The turmoil in global financial markets has shattered the confidence of domestic businesses, according to an important snapshot of economic sentiment.
The latest survey of FTSE 350 chief financial officers by the accountant Deloitte points to a sharp fall in confidence in the third quarter of this year.
Some 73 per cent of respondents said the level of financial and economic uncertainty was “above normal”, “high” or “very high”, up from 55 per cent in the preceding quarter.
Uncertainty has not been so high since before the UK’s economic recovery began in earnest in 2013.
The survey was carried out in the wake of the turmoil on global markets, prompted by fears that the Chinese economy is decelerating rapidly. In August, the FTSE 100 had its largest single-day fall since 2009. This followed the “Black Monday” in China when the Shanghai Composite index plummeted by 8.5 per cent.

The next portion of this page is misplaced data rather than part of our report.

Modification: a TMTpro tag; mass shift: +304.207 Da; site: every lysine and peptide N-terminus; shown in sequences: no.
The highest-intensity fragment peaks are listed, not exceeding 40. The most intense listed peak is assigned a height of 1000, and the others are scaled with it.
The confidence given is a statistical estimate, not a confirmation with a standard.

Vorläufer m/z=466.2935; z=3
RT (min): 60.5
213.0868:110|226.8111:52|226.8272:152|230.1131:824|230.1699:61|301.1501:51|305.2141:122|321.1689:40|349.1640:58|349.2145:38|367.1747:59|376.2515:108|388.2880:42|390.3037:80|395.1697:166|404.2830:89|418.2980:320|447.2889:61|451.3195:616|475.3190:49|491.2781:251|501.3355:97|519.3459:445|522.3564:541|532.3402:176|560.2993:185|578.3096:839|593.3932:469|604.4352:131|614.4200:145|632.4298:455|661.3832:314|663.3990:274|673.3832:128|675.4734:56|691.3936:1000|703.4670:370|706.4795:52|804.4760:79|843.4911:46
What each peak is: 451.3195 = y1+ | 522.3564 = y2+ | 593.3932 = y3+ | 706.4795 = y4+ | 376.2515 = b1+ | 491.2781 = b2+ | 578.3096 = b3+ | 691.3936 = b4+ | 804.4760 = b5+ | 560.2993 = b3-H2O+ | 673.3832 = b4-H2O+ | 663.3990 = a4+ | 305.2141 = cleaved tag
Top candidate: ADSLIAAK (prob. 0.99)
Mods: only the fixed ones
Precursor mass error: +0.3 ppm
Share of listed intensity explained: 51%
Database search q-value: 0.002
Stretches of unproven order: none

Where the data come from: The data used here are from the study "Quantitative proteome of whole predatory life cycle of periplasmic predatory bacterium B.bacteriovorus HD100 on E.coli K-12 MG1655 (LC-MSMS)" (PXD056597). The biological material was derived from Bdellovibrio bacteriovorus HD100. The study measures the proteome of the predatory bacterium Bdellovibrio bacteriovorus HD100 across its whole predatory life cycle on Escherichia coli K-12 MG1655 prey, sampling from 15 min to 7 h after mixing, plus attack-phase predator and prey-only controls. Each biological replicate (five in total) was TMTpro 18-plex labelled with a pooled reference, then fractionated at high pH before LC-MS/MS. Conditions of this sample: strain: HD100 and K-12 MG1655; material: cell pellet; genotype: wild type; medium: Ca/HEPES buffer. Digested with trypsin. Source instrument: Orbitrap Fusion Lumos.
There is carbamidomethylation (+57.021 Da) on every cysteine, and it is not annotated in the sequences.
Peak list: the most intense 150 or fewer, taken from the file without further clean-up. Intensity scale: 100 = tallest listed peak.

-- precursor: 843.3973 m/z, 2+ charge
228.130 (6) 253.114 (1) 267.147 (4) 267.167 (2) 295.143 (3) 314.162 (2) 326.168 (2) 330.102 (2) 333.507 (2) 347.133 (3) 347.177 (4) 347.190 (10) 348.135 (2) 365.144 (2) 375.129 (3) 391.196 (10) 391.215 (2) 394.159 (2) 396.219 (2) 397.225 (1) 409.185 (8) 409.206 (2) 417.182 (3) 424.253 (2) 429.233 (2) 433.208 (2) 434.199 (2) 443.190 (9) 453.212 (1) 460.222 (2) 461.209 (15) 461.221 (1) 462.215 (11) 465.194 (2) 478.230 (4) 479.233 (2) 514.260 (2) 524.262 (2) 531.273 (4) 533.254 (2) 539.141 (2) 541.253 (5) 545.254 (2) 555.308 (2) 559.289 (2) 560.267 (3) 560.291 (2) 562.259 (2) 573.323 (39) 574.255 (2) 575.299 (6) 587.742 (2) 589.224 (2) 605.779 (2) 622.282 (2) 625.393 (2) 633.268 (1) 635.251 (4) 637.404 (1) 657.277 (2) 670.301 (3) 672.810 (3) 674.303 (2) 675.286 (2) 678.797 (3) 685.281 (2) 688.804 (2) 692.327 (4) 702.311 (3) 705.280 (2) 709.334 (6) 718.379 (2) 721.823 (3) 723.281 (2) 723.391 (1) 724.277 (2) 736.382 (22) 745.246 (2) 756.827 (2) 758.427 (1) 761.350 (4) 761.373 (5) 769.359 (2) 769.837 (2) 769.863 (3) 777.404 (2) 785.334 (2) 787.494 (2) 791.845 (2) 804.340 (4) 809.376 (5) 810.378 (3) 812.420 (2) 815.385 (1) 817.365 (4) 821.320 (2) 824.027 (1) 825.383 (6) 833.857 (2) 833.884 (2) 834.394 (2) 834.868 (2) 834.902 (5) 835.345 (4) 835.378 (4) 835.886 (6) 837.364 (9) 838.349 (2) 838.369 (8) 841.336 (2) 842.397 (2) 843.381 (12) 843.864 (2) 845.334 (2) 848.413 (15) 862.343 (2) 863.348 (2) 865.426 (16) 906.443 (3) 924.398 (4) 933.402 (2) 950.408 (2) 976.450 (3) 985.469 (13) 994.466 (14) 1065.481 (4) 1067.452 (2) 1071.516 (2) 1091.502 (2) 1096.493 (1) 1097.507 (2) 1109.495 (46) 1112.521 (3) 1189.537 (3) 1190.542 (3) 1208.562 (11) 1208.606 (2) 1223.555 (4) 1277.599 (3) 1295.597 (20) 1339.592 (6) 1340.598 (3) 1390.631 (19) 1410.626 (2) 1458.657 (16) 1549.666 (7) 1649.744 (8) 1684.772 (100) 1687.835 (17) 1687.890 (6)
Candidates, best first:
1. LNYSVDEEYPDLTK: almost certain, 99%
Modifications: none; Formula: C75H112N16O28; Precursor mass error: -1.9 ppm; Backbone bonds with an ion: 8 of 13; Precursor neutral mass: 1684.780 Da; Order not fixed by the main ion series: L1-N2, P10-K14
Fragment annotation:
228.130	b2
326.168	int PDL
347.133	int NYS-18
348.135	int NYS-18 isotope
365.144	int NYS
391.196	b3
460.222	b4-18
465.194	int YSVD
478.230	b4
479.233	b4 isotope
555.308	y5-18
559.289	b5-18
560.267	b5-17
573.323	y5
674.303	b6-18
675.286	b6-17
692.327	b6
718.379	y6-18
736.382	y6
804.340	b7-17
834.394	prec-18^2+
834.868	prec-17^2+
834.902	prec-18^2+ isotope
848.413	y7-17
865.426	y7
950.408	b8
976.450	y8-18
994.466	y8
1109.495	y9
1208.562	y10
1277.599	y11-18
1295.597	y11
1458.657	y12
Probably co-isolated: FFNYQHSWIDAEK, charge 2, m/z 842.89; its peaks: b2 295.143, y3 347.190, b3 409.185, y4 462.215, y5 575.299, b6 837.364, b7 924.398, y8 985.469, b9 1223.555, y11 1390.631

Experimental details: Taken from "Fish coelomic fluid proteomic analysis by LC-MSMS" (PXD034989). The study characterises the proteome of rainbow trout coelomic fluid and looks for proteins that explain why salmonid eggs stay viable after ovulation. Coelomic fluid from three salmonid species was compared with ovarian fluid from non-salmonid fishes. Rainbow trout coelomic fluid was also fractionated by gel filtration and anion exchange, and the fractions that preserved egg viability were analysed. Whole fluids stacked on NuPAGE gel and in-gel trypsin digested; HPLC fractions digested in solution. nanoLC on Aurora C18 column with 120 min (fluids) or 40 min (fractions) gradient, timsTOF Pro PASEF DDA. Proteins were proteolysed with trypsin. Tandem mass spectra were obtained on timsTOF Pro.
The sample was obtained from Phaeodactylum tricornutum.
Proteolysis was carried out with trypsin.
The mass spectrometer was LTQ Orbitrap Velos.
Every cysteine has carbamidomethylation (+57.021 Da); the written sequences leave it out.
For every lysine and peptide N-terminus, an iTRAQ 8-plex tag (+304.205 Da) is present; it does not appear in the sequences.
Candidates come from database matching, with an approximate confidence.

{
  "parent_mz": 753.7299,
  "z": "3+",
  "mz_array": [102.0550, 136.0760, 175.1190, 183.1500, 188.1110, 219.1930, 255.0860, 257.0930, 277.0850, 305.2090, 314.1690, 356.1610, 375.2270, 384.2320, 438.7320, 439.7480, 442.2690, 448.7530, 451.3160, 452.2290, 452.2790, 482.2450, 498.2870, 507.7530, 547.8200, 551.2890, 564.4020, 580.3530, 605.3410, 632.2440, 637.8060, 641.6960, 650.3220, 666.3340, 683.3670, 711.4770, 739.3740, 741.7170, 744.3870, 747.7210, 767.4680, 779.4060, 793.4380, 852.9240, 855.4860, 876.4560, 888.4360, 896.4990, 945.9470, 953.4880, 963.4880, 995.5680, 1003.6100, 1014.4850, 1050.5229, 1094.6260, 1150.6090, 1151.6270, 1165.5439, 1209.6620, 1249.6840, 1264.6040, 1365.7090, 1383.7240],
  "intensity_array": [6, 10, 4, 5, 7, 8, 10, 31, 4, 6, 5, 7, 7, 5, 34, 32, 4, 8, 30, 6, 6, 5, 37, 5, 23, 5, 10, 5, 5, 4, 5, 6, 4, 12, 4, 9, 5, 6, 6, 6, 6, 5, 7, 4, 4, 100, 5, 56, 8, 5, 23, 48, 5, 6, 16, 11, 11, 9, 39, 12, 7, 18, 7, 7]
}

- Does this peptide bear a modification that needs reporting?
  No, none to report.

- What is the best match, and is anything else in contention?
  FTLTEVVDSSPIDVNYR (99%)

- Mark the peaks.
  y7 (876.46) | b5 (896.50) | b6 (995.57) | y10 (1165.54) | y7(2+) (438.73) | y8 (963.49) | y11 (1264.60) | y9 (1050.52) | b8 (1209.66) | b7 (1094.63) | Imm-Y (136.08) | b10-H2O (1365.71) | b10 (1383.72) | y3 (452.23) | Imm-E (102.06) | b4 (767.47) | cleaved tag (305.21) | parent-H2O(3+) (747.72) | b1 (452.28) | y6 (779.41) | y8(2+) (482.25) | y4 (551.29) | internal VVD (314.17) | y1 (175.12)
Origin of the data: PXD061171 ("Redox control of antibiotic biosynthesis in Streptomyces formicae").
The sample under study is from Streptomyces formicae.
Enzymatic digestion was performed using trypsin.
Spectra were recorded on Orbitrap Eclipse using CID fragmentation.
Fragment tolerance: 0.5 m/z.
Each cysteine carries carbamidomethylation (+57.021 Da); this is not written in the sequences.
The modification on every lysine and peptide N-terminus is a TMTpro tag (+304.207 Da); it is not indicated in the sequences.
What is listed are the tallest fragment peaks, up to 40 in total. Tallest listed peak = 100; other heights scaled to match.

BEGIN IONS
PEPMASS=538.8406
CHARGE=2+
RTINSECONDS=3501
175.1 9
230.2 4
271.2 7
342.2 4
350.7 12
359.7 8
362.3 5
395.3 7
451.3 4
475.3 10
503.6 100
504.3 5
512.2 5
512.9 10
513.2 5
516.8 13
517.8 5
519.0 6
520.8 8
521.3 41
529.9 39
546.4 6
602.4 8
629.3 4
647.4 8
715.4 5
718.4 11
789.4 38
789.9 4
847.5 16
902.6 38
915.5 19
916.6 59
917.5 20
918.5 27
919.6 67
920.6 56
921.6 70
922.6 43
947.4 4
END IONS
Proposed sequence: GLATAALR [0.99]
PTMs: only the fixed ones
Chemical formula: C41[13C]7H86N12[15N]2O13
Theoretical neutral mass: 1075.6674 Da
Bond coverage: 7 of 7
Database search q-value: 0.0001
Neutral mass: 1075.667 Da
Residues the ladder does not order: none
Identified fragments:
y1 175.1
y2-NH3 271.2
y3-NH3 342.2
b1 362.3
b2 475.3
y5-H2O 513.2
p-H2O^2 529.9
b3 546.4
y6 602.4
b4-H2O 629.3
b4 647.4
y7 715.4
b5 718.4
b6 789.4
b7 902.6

Only 49 per cent of the CFOs questioned by Deloitte in the third quarter said now is a good time to invest, down from 59 per cent in the second quarter. They scaled down their collective expectation for growth in hiring, capital expenditure and discretionary spending.
Last month, the US Federal Reserve kept interest rates on hold at record lows, despite mounting pressure for a hike to head off inflation. The Bank of England has also held rates at 0.5 per cent.
“Falling corporate risk appetite and sentiment suggests that the Federal Reserve and Bank of England have been absolutely right to maintain interest rates at ultra-low levels,” said Ian Stewart of Deloitte.
But he added: “CFOs still see tighter monetary policy as the number one threat to their businesses.”
The accountant’s poll was conducted between 9 and 28 September, when still markets were still febrile. The combined market capitalisation of the listed companies surveyed is £393bn.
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